Blog Car Care Advice What is an AGM Battery? How They Work, Pros & Cons
Car Care Advice

What is an AGM Battery? How They Work, Pros & Cons

Looking for a mechanic near you for maintenance or repair? AutoNation Mobile Service brings the shop to you. Get a free instant quote today.
Get a Quote

From military aircraft to cutting-edge start-stop vehicles, the AGM battery has come a long way! 

But what sets it apart from the rest? 
And what are its benefits and drawbacks? 

In this article, we’ll dive deep into what AGM batteries are, how they work, their pros and cons, and answer all your burning questions. We’ll also drop an easy solution to any AGM battery issues you may be facing.

This Article Contains

Let’s get started.

What’s an AGM Battery?

The AGM battery is a sealed lead acid battery (also known as a Valve Regulated Lead Acid or VRLA battery). 

AGM is short for Absorbent Glass Mat, which refers to the battery technology used. Developed in the early 80s, absorbed glass mat AGM batteries were first applied to military aircraft and designed as an alternative to NiCad (NiCd) batteries which were very costly. 

Today, you’ll find this deep cycle AGM battery in all demanding applications — from marine to aviation, emergency lighting, and even off-grid power systems like wind and solar. An absorbed glass mat battery is also well-suited to advanced cars with start-stop technology and significant power demands. 

AGM batteries are especially known for their high reserve capacity, which allows them to provide a steady power supply for longer durations.

Owing to these inherent benefits and uses of AGM batteries, the AGM battery market value is set to grow by almost $18 billion from 2022 to 2032 at a 4.8% CAGR. Eminent global AGM battery market players include Clarios, Power Sonic Corporation, Crown Battery, Exide Technologies, C&D Technologies, and East Penn Manufacturing Company.

Let’s now go through the inner workings of the absorbed glass mat AGM battery.

How Do AGM Batteries Work?

The secret to an AGM battery’s enhanced performance lies in an ultra-thin glass mat, sometimes called an AGM separator.  

The fiberglass mats in AGM sealed batteries are sandwiched between a lead plate on each side, soaking up the electrolyte. It absorbs and holds the battery acid. This way, the electrolyte is suspended in a “dry” state instead of the free-flowing form found in a traditional flooded acid battery. The glass mat maximizes the surface area for the electrolyte to react with the battery plates. This allows a fast reaction between the battery acid and plate material. 

Remember that this is a VRLA (Valve Regulated Lead Acid) battery. 

What does the “valve” do?
The AGM battery electrolyte is typically a mix of sulfuric acid and water. While charging, the chemical reaction produces hydrogen and oxygen. The battery valve stops the gases from leaving, preventing water loss. These gases are reabsorbed into the electrolyte.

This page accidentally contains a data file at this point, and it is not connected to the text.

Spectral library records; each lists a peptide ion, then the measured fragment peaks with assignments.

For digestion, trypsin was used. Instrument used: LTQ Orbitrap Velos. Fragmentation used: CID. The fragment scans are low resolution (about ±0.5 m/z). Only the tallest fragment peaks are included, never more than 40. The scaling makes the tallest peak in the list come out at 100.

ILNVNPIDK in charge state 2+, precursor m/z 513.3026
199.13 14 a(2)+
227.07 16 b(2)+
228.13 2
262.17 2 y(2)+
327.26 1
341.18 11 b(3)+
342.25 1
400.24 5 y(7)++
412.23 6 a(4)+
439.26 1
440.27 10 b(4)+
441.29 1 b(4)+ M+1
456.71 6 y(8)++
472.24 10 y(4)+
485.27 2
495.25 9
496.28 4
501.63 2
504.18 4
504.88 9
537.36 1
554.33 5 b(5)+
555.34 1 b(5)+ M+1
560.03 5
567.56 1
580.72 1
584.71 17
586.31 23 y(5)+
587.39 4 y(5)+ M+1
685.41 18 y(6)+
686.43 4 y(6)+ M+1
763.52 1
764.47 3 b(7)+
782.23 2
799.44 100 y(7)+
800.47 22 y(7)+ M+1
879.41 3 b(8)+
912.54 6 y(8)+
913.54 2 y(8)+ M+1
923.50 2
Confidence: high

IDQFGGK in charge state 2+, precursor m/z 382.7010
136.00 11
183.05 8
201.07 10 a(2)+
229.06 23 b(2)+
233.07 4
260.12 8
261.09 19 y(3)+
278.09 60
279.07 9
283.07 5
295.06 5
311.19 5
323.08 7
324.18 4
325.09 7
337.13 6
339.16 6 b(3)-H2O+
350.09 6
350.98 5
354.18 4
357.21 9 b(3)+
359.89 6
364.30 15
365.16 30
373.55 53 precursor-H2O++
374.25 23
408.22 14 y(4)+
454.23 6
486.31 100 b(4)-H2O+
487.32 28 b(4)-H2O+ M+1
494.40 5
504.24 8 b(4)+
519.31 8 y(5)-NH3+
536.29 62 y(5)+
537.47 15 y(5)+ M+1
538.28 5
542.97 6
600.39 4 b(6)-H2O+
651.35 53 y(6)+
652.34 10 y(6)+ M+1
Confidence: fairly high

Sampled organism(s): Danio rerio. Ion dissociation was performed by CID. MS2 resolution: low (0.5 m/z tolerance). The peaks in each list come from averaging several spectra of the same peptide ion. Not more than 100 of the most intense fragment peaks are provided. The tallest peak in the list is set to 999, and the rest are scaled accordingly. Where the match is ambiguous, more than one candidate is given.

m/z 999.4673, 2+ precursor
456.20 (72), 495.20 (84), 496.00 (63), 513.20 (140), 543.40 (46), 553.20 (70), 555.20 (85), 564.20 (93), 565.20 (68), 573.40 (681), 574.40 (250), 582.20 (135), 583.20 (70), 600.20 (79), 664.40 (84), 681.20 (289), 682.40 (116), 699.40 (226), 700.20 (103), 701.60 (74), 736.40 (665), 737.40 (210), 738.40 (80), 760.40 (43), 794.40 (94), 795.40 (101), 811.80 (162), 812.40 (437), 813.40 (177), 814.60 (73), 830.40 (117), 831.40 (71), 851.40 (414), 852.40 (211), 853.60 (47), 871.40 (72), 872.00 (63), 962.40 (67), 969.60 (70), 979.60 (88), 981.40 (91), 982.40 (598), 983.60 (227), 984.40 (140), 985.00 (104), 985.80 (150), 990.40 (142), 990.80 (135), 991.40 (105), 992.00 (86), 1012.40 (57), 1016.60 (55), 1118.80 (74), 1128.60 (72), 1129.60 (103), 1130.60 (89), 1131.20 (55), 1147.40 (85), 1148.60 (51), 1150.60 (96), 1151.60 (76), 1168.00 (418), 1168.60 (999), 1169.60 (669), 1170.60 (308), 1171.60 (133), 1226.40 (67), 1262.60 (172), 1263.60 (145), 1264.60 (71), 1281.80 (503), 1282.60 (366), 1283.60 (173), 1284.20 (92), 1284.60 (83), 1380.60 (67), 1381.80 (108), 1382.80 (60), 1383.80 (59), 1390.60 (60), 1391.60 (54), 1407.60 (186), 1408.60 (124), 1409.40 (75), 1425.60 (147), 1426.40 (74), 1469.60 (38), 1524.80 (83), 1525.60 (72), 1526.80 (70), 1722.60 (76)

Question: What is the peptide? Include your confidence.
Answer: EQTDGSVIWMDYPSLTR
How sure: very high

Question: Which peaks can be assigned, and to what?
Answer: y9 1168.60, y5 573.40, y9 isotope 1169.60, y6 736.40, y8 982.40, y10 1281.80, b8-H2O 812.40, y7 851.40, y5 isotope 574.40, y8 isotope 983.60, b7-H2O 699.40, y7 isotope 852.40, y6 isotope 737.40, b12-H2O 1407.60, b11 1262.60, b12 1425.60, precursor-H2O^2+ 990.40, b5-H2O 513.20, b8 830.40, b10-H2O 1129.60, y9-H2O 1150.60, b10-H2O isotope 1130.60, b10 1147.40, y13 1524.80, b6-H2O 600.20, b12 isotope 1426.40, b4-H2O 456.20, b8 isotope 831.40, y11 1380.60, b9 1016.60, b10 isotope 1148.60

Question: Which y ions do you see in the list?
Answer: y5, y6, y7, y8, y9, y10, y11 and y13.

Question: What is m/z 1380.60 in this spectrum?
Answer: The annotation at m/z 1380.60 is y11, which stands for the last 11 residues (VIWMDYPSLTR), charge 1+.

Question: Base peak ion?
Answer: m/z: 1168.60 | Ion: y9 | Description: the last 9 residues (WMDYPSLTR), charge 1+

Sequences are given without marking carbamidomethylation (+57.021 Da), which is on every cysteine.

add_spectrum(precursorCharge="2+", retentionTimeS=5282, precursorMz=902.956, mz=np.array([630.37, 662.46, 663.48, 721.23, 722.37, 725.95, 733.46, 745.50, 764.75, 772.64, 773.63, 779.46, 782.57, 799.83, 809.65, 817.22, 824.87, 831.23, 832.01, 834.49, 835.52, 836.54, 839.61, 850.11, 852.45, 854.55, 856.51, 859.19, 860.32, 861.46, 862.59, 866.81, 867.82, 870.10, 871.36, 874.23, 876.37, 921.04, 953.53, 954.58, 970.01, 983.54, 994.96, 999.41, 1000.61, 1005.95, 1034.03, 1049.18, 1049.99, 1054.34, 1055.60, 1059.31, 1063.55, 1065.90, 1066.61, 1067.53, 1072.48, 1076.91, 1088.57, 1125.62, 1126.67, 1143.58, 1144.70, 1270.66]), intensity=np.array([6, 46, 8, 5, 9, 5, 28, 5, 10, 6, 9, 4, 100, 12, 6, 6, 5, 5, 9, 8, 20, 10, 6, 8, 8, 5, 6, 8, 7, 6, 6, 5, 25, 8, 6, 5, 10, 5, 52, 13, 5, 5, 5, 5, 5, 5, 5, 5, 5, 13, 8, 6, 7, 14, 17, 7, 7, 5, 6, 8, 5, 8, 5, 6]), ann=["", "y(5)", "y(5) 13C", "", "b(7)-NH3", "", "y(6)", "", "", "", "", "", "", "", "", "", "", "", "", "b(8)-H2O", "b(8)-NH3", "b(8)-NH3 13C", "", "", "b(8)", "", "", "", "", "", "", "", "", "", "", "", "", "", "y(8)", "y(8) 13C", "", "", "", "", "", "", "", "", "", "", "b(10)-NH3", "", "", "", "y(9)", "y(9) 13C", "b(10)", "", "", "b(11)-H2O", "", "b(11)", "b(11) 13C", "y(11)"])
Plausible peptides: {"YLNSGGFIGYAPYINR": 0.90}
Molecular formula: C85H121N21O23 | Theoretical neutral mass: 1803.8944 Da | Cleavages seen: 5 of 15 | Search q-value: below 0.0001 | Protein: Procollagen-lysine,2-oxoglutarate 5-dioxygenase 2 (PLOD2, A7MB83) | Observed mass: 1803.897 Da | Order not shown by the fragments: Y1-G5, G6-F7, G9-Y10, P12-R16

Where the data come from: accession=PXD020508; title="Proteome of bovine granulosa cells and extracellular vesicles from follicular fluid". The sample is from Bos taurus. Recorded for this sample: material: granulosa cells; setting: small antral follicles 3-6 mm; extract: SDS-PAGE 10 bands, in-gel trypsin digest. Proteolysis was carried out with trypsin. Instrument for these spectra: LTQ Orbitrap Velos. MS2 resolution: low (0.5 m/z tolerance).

However, the valve vents the gases when there’s too much pressure (like when the battery is overcharged.) This helps equalize pressure and prevents structural damage to the battery. 

Next, let’s see how AGM technology influences the battery’s features.

7  Advantages of AGM Batteries

AGM technology batteries feature a host of benefits. 
Here are the advantages:

1. Longer Battery Life

An AGM battery has a longer lifespan than a conventional battery (lead acid battery) — lasting up to 2x longer. These batteries also have a very low self-discharge rate, so they last longer when not in active use.

2. Generates More Starts

AGM batteries have the power to start a car engine more than 60,000 times. That’s about 3x more than what traditional batteries can do. 

3. Lighter and More Durable 

The AGM separator isn’t completely saturated with electrolyte, and the liquid doesn’t expand the way they do in a traditional lead acid battery. 

Less electrolyte (compared to a traditional flooded battery) means decreased weight.
No liquid expansion means the AGM battery can also withstand freezing

And while you likely won’t get any power from a frozen battery, it won’t crack or damage the plates either.

4. Low Internal Resistance Means Higher Power Output

The AGM battery has a very low internal resistance, allowing it to deliver power quickly. This is an essential function of a car battery, which pushes rapid bursts of power to start the engine.

5. Faster Recharge and Better Depth of Discharge

AGM batteries have excellent charge acceptance, which can extend their cycle life. The AGM battery can charge up to 5x faster compared to traditional batteries.

They also have an 80% Depth of Discharge (DoD) — meaning they can discharge down to 80% of their original capacity without damage. A conventional lead acid battery can typically discharge down to only 50% DoD. 

The AGM battery’s deep discharge capability also allows it to adapt well to a deep cycle application. As a result, AGM technology is often applied to the deep cycle battery format. You’ll find the deep cycle AGM battery in marine vehicles or UPS backup systems.

6. Vibration and Shock Resistant

The electrolyte-soaked glass mats in between the lead plates act like a damper. As the plates are packed fairly tightly, movement and vibrations are reduced to almost zero. This creates a battery that’s highly resistant to vibration and shock. 

7. Non-Spillable and Maintenance-Free

The AGM battery is maintenance-free and doesn’t require any watering service like a traditional wet cell battery. The absorbent glass mat between the plates holds the electrolyte in place, keeping it from spilling even when the battery is in odd positions. This allows for greater mounting flexibility.

Additionally, because the AGM battery is spill-proof, regulations are generally more relaxed about transporting them by air or road. That said, it’s best to follow the handling instructions given in the battery safety data sheets. 

Now that we’ve looked at the advantages, let’s go over the drawbacks.